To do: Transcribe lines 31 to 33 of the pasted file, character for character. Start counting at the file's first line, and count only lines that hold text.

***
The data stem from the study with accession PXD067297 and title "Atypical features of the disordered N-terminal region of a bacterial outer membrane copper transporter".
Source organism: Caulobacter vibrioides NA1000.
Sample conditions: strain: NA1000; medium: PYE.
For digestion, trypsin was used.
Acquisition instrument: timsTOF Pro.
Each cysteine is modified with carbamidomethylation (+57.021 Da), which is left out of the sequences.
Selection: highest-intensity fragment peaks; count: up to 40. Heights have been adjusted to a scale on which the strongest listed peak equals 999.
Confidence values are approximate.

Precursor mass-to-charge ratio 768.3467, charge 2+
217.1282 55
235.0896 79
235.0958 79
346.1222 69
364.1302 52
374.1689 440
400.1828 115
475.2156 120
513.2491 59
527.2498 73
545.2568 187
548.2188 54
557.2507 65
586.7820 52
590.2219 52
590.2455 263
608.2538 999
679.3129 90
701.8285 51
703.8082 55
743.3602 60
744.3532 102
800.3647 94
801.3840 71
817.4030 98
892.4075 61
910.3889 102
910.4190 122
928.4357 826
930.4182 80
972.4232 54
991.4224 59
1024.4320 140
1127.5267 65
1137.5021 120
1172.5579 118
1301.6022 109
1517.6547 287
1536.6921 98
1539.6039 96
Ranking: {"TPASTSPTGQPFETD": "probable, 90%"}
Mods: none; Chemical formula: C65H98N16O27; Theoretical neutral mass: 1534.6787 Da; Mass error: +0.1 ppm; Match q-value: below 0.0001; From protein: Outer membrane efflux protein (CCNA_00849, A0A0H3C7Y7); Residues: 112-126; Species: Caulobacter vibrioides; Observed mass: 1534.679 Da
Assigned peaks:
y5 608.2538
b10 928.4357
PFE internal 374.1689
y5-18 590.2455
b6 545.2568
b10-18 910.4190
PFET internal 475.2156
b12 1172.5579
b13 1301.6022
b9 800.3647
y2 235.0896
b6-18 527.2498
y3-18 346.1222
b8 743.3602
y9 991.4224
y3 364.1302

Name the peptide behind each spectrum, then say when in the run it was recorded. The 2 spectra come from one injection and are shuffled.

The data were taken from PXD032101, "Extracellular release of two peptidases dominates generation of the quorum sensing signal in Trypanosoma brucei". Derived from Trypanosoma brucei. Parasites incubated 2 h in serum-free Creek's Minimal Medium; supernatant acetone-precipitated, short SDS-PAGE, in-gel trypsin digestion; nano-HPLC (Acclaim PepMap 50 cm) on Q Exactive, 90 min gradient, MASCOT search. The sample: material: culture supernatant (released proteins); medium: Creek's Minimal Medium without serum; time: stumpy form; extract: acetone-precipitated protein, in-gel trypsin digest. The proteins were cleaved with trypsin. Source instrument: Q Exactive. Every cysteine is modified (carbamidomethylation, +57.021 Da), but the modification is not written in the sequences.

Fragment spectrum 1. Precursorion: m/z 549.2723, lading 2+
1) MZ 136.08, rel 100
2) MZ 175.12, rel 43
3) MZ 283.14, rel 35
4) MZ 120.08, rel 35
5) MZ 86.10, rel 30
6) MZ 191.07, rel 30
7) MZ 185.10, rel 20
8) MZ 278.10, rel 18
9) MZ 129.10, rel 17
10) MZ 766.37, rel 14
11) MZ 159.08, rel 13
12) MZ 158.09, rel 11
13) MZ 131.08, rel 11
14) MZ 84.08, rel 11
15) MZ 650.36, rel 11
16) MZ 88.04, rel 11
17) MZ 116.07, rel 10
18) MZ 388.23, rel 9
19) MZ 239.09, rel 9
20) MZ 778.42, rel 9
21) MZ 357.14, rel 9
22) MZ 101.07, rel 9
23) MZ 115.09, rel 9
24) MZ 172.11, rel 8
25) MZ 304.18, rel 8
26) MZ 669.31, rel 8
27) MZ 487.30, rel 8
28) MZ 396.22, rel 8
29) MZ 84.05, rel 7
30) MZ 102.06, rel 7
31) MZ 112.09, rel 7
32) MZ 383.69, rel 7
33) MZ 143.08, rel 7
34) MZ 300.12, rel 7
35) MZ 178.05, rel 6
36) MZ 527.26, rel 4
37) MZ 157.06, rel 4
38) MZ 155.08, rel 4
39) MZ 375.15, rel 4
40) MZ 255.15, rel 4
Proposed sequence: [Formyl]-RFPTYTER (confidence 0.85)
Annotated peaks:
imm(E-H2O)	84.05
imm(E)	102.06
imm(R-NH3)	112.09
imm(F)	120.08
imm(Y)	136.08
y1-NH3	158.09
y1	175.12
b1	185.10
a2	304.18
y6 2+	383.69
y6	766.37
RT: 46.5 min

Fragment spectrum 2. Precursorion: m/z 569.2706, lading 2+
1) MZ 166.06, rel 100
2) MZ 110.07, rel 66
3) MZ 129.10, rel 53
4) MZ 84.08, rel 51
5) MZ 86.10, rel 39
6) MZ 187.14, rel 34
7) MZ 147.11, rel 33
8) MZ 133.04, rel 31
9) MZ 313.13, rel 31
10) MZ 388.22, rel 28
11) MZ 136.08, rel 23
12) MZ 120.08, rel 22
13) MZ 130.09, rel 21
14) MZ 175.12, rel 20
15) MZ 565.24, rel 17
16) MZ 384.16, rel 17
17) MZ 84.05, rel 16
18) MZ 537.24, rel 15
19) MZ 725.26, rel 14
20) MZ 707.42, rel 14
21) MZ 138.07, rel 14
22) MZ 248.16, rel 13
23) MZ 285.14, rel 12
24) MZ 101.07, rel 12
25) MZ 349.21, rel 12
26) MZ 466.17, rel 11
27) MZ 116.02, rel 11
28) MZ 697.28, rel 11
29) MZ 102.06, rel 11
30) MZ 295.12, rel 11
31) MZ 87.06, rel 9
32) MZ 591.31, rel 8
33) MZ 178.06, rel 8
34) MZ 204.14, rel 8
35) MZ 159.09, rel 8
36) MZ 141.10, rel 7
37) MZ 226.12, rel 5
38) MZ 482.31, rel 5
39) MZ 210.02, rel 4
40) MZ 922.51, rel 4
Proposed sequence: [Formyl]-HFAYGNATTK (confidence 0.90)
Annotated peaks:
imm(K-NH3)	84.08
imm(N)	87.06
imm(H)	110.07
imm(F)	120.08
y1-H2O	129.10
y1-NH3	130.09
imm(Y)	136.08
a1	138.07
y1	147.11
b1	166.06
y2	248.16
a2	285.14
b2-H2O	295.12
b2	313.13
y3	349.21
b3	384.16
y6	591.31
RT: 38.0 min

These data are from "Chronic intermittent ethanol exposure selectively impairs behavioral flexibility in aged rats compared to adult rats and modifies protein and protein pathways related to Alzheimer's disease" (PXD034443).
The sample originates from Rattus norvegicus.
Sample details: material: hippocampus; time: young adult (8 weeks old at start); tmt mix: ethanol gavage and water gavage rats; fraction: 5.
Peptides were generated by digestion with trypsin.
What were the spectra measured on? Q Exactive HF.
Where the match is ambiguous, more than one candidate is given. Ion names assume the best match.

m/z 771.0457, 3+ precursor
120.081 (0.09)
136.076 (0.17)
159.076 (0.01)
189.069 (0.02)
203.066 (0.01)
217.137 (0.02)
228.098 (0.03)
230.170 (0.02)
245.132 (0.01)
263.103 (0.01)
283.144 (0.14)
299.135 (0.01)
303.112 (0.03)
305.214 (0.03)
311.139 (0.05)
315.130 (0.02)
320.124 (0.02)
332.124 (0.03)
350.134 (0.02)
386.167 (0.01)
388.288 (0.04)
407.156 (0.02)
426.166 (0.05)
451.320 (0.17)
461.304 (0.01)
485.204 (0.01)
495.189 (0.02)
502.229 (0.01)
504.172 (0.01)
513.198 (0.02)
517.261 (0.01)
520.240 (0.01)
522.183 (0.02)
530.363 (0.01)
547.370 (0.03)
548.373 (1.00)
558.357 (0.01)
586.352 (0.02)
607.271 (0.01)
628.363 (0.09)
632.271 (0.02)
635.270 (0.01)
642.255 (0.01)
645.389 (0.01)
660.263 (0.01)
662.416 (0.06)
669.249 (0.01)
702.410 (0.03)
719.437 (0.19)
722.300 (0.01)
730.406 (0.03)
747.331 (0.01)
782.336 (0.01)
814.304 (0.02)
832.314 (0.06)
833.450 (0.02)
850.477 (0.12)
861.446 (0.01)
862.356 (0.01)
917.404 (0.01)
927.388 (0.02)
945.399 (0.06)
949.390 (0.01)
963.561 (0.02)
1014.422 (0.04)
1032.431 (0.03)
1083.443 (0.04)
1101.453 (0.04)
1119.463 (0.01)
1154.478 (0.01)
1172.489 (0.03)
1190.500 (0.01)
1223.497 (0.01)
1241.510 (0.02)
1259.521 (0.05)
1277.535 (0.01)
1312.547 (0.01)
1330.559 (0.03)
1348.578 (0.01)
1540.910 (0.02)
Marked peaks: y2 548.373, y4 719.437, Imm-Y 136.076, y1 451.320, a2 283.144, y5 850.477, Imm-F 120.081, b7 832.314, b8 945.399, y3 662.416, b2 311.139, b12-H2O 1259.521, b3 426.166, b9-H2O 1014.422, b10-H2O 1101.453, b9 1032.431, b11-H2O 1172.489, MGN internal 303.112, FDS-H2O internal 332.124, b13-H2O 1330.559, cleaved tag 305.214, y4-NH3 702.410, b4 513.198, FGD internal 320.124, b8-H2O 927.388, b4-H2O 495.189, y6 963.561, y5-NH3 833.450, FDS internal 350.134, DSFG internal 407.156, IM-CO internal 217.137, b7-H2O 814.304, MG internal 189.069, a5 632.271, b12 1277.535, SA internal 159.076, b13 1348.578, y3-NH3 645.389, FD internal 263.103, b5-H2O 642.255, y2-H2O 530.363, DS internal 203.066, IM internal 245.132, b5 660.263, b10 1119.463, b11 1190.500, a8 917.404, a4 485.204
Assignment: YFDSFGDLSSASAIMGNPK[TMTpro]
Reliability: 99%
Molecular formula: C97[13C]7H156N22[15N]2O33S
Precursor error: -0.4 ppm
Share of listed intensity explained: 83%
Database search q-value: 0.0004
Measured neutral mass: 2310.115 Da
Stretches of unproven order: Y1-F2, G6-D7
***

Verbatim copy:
744.3532 102
800.3647 94
801.3840 71